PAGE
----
Local connoisseurs, junkies for a taste of sweet reggae traditionalism, have been wise to the ways of the quintet called the Aggrolites for going on five years now.
They have watched its subtle, steady rise from in-demand West Coast house band for a parade of touring pioneers (ska fave Prince Buster, reggae great Derrick Morgan, Culture’s Joseph Hill) to being a credible act on its own terms, cutting albums so uncannily crafted from old-school fundamentals that casual ears might mistake them for lost gems from the dawn of the `70s.
Why it is, then, that you have not heard of the Aggrolites probably has something to do with the manner in which the Aggrolites emerged.
Were you to have noticed the group’s self-titled second disc sitting in the Best Buy rack sometime last year, you might easily have mistaken it for just another slab of spirit-of-‘77 retro-punk. True, the name - “aggro” from British slang for aggravation, “lites” from the Skatalites - might have been a tip-off that some kinda riddim influenced whatever sounds were inside. (The sketch of a lion was another hint.) But the picture on the back - of five mean-looking dudes, all in black, a baseball bat resting on the shoulder of the one in the center, frontman Jesse Wagner - well, that didn’t exactly scream reggae.
Wagner has mixed reactions to that packaging now. “We didn’t want to do it,” he first says in between bites of a Hawaiian burger and sips of a Jamaican red ale at the Yard House in Irvine. “I don’t know if that was a mistake or not.”
Yet he quickly adds there was a purpose behind it. “We always get called a ska band. Everybody says that - evvverybody. We were trying to separate ourselves from that.”
“Yeah,” I said, “but you look like tough thugs.”
“Well, we were trying to bring the tough back into reggae. Jamaican music is tough, hands down, tough as hell. Reggae music has always been tough. Ska music has always been tough. `When did the candy-ass ever get put into these things? Why did ska turn into skip-around-in-porkpie-hats pop?’ That’s what we were trying to get across there.”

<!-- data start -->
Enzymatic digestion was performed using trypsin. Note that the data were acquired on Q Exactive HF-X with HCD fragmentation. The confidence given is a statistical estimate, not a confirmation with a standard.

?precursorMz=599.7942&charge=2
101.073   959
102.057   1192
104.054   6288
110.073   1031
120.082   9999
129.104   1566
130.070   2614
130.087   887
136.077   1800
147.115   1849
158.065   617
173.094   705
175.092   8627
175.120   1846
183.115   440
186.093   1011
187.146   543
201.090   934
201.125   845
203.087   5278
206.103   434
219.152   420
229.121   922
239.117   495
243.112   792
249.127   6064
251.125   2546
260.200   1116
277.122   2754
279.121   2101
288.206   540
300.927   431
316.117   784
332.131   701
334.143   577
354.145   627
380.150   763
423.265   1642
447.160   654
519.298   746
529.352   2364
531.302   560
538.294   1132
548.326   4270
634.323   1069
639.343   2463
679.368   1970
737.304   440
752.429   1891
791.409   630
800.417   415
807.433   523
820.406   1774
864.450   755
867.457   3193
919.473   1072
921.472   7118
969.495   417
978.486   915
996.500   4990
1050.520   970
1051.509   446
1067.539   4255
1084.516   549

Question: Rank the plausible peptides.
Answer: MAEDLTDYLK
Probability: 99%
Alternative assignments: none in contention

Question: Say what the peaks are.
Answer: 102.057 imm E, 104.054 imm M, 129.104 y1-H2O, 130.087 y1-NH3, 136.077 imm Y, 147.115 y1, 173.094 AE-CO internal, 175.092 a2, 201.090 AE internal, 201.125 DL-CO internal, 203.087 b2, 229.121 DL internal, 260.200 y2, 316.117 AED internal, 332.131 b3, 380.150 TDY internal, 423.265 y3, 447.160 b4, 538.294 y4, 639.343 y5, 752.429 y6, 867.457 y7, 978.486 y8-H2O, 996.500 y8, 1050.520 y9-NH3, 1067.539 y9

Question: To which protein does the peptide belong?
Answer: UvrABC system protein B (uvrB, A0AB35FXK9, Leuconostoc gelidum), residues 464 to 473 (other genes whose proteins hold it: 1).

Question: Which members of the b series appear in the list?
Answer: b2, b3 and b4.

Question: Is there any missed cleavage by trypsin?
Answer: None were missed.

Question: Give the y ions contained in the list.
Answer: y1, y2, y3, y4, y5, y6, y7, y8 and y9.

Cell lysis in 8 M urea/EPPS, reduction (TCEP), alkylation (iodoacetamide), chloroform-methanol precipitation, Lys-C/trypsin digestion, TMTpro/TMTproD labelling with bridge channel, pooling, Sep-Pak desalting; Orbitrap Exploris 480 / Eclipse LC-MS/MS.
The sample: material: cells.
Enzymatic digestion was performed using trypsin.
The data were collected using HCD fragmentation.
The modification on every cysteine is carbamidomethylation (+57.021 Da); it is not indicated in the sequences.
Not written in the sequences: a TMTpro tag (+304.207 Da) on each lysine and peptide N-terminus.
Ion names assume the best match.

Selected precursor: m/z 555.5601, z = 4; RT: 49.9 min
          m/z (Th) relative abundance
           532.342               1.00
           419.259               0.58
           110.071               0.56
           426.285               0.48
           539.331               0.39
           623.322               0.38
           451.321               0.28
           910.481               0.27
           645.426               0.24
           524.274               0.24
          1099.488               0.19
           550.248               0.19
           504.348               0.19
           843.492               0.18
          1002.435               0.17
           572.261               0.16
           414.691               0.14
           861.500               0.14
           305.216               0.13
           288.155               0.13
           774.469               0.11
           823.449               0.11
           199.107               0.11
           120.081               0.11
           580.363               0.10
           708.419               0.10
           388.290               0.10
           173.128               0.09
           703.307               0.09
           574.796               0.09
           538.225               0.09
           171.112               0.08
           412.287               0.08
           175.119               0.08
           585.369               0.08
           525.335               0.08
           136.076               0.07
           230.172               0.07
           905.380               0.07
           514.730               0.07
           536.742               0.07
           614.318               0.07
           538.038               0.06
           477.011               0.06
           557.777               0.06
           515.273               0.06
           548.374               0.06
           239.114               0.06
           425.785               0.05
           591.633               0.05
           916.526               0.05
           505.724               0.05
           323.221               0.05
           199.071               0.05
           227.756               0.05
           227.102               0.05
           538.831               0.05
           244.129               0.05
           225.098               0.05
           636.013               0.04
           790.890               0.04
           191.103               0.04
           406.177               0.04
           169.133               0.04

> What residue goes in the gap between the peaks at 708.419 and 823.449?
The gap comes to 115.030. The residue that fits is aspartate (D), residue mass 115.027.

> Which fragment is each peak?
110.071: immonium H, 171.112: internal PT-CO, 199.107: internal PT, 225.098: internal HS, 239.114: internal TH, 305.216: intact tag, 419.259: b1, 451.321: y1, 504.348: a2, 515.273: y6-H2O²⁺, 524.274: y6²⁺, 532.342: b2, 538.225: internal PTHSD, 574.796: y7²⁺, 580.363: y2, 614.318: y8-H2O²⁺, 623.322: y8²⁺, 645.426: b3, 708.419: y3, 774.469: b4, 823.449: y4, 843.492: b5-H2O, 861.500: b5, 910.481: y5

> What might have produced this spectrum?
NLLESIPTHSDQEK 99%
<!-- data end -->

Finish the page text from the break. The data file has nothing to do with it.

I picked up a completely different signal. And because retro-punk bands aren’t at the top of my list of possible juicy finds - not nearly as high as potentially great reggae bands, anyway - I judged a disc by its cover and didn’t play “The Aggrolites,” which came out at the very start of 2006, until this past May, after I saw the Aggrolites in an impressive set with latter-day punk icon Tim Armstrong of Rancid.
Armstrong was superb that afternoon, bolstered by one authentic-sounding Jamaican groove after another, each pushing him toward a hopeful soulfulness he’s unable to explore as deeply with other projects. But the Aggrolites were the real revelation as they unveiled material that soon surfaced as Armstrong’s first proper solo album. The joyful “Tim Armstrong” is clearly every bit as much the work and design of the Aggrolites, who quickly cut the record with their new boss (the group is signed to Armstrong’s Hellcat Records) two days before the two-week sessions that formed “The Aggrolites” began.
“We did his stuff first,” Wagner recalls, “and we were like, `Man, we’re gonna run out of material’ - `cause we always record on the spur of the moment. We don’t really pre-write songs. We just find a rhythm and see what comes.” Most Aggrolites jams, in fact, tend to bubble up out of Roger Rivas’ keyboard riffs, spill into the liquid bottom laid down by bassist J Bonner and drummer Kory “Kingston” Horn, then given extra syncopation by Brian Dixon’s and Wagner’s guitars.
That as-is process, however, makes the Aggrolites’ highly enjoyable third album, “Reggae Hit L.A.,” all the more remarkable. It’s certainly evident, across 15 tracks that at times are no more than becalming instrumental grooves, what the approach was: “Hit record, let’s go.” It’s a testament to the band’s chemistry, then, that so often its process yields insinuating, fully realized songs - the uplifting “Reconcile,” the honeyed fun of “Faster Bullet” and “Free Time,” the James Brown-infused title anthem, the enchanting “Let’s Pack Our Bags,” all featuring Wagner in hearty voice.